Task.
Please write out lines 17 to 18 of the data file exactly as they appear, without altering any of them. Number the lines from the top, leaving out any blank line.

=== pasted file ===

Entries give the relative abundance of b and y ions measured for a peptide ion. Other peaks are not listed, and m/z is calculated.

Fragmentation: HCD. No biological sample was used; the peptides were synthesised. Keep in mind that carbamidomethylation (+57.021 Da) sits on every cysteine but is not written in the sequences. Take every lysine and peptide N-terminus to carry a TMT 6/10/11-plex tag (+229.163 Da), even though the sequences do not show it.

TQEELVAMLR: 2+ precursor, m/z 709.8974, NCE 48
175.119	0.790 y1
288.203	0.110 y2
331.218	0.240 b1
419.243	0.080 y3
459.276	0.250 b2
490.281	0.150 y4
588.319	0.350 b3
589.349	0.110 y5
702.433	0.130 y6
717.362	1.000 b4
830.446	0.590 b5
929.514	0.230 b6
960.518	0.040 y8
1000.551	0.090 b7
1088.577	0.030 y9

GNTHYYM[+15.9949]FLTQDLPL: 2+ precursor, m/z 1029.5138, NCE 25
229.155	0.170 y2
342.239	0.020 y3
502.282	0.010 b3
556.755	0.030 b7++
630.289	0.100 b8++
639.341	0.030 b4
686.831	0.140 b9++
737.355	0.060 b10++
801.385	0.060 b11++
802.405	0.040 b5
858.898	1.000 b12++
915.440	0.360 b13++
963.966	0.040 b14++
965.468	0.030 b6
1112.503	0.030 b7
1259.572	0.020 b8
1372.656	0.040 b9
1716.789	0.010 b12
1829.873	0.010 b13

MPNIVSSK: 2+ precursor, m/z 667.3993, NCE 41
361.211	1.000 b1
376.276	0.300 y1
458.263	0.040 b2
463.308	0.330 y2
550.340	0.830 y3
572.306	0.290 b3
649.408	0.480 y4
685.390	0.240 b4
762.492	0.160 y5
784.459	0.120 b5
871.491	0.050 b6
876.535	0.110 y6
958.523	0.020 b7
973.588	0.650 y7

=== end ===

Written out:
1000.551	0.090 b7
1088.577	0.030 y9